Environmental interventions and renewable energy

Our new capacity in the use of solar energy has been a very important step forward that has given us the much-needed push towards self-sustenance. When we began cooking our three meals a day for over a hundred people on the solar cooker, we saved the cost of fifteen gas cylinders every month. Then, last year, we shifted all our baking too, to a solar bakery when a solar oven was built in-house with the support of volunteers from St Ignatius, Sydney, NSW, Australia. This has made a HUGE difference in our ability to try a great variety of food which is not only healthy but also very delightful and exciting for the children as well as the kitchen staff. It is FUN and also quite economical to try out pizzas (healthy versions, of course!) and cookies and biscuits and other wonderful Indian-baked products in our solar bakery now. With our entire campus run on solar power, the electricity bills that ranged from 20000Rs  to sometimes 40000Rs per month have become a dreaded thing of the past.

We are expanding our activities in order to be closer to Nature, to save the environment and be as self- sustainable as possible. We grow our own vegetables, the vegetable and food waste is fed to pets and cattle, their waste goes to the biogas plant and what finally emerges makes the perfect organic manure for our vegetables and crops.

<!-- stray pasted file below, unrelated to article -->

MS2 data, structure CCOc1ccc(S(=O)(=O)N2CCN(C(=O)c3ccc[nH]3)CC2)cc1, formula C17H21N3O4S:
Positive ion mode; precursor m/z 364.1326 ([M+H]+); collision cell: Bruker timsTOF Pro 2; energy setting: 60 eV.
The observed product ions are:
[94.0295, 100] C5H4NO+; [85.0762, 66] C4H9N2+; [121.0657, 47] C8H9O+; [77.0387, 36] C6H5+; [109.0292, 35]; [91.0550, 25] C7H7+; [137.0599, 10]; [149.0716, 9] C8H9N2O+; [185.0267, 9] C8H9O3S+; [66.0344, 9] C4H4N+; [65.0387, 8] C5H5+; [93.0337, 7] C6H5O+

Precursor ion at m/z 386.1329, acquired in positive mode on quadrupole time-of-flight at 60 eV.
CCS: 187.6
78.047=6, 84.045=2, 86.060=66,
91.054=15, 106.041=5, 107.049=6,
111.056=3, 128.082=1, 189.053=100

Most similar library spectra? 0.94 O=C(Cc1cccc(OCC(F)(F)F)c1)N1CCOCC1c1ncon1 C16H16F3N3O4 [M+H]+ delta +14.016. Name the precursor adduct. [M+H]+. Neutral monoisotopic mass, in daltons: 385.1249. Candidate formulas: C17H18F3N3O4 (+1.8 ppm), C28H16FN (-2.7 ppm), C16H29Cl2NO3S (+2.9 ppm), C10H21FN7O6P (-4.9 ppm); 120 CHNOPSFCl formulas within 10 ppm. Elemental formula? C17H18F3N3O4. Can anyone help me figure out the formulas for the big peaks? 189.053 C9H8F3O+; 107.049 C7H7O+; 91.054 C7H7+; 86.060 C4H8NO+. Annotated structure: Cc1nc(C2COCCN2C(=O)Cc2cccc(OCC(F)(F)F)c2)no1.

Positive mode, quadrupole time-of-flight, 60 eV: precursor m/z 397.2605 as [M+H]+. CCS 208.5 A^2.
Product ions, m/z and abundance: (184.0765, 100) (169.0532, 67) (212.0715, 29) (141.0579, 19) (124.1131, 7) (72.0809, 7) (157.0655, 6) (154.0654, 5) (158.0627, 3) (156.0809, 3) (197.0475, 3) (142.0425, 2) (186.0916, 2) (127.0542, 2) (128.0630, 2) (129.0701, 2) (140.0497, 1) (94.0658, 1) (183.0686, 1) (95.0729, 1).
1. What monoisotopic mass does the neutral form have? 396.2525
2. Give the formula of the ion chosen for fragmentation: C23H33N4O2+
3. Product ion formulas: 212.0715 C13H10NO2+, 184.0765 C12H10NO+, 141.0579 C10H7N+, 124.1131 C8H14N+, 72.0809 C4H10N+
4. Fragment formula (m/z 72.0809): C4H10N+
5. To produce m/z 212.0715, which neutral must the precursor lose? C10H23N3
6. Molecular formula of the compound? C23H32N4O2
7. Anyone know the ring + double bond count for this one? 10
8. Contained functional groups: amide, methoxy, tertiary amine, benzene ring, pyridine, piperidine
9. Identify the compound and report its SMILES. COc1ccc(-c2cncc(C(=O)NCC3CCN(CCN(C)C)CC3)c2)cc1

Water scarcity has always been a threat and a challenge in the desert state of Rajasthan. The water- harvesting project was also started in January, again with the support of students from St. Ignatius,  NSW, Australia. A rainwater collection pond was built which has collected 300,500 liters of water this monsoon. Such a vast quantity of precious water would have simply disappeared were it not for this  pond. What an amazing blessing! This water will now be used for growing vegetables via drip irrigation for at least the next six months. This will enable us to grow more crops and more trees every year. We are also saving approximately 31,500 liters of water per month by using dry mud to clean the plates and other kitchen utensils. This is an age-old rural method, still widely practiced in desert districts of Rajasthan.

Our campus is a ‘No Plastic Zone’ now and visitors have to pay a penalty if they carry or leave plastic bottles behind. We are trying to be a zero-waste community, leaving no carbon foot-print and thus we are not only taking care of the children of today, but are committed to leaving a better world for tomorrow’s children.

Our major supporters in helping us become self-sustained are Give Foundation, St. Ignatius, Riverview, NSW, Australia, Mr. Manoj Bhojwani, The Netherlands.